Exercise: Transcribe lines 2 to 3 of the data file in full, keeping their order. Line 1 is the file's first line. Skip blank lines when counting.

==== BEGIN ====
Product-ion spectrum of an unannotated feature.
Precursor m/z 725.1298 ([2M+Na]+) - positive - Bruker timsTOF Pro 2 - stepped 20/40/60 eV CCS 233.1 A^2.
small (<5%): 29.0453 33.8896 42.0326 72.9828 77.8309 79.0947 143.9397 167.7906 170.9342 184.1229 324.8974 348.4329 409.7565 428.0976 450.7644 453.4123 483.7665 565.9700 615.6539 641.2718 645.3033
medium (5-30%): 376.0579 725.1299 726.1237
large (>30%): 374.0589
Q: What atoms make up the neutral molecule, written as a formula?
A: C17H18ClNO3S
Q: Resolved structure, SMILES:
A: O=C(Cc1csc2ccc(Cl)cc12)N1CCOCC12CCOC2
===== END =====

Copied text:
Precursor m/z 725.1298 ([2M+Na]+) - positive - Bruker timsTOF Pro 2 - stepped 20/40/60 eV CCS 233.1 A^2.
small (<5%): 29.0453 33.8896 42.0326 72.9828 77.8309 79.0947 143.9397 167.7906 170.9342 184.1229 324.8974 348.4329 409.7565 428.0976 450.7644 453.4123 483.7665 565.9700 615.6539 641.2718 645.3033